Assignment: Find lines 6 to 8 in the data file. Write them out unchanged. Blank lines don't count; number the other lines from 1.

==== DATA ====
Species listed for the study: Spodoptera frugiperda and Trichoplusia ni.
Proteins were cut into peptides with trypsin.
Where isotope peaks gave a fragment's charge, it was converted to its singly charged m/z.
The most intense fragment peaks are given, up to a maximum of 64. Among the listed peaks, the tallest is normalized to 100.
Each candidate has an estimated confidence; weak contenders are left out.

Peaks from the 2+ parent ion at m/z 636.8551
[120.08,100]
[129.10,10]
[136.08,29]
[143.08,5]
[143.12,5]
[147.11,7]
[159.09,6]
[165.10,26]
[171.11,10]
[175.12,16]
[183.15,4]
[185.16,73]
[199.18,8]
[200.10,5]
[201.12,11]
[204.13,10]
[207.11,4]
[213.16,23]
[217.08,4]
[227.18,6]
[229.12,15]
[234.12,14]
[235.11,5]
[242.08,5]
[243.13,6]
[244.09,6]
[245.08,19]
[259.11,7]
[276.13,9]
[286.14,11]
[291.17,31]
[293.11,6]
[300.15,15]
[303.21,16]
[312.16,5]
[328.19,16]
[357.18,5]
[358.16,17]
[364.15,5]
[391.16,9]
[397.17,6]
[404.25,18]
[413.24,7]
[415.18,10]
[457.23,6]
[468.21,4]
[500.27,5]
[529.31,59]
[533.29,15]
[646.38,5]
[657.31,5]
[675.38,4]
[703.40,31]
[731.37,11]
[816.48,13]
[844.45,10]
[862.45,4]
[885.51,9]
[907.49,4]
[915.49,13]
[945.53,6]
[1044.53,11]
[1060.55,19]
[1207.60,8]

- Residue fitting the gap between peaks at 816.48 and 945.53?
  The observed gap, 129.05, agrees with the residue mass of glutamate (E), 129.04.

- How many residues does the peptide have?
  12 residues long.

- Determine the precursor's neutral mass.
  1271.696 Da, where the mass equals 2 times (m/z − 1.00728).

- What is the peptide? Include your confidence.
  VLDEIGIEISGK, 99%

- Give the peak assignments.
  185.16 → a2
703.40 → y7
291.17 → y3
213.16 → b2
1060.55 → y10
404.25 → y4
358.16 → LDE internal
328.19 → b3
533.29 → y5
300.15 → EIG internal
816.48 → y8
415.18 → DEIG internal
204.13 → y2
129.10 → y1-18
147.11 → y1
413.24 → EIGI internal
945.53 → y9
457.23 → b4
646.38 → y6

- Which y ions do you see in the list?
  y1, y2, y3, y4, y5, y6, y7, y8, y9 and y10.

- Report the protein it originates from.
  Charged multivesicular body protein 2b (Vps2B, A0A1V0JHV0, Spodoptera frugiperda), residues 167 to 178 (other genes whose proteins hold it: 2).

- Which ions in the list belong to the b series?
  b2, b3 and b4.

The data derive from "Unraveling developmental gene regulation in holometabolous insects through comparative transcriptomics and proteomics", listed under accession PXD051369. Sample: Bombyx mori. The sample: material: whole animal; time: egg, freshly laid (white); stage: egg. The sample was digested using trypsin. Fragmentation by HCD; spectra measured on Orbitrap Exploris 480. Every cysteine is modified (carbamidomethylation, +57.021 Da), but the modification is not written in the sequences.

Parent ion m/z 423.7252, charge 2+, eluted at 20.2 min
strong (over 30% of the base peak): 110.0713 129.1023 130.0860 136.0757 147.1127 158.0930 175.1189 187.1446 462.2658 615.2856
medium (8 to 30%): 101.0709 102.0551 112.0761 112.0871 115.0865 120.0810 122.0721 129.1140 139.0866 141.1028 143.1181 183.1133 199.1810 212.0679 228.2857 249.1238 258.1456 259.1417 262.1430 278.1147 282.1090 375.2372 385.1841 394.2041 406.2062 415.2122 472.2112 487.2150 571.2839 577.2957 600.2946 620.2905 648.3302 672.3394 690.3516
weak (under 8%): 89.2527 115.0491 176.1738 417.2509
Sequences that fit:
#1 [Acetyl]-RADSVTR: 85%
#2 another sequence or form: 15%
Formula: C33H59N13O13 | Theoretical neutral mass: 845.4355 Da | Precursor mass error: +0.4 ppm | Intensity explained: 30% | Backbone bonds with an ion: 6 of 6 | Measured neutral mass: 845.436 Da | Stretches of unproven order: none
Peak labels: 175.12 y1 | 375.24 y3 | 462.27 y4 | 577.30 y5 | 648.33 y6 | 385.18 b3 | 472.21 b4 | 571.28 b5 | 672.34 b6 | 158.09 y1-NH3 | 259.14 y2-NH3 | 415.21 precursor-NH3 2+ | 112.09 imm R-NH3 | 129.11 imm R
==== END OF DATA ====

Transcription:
Peaks from the 2+ parent ion at m/z 636.8551
[120.08,100]
[129.10,10]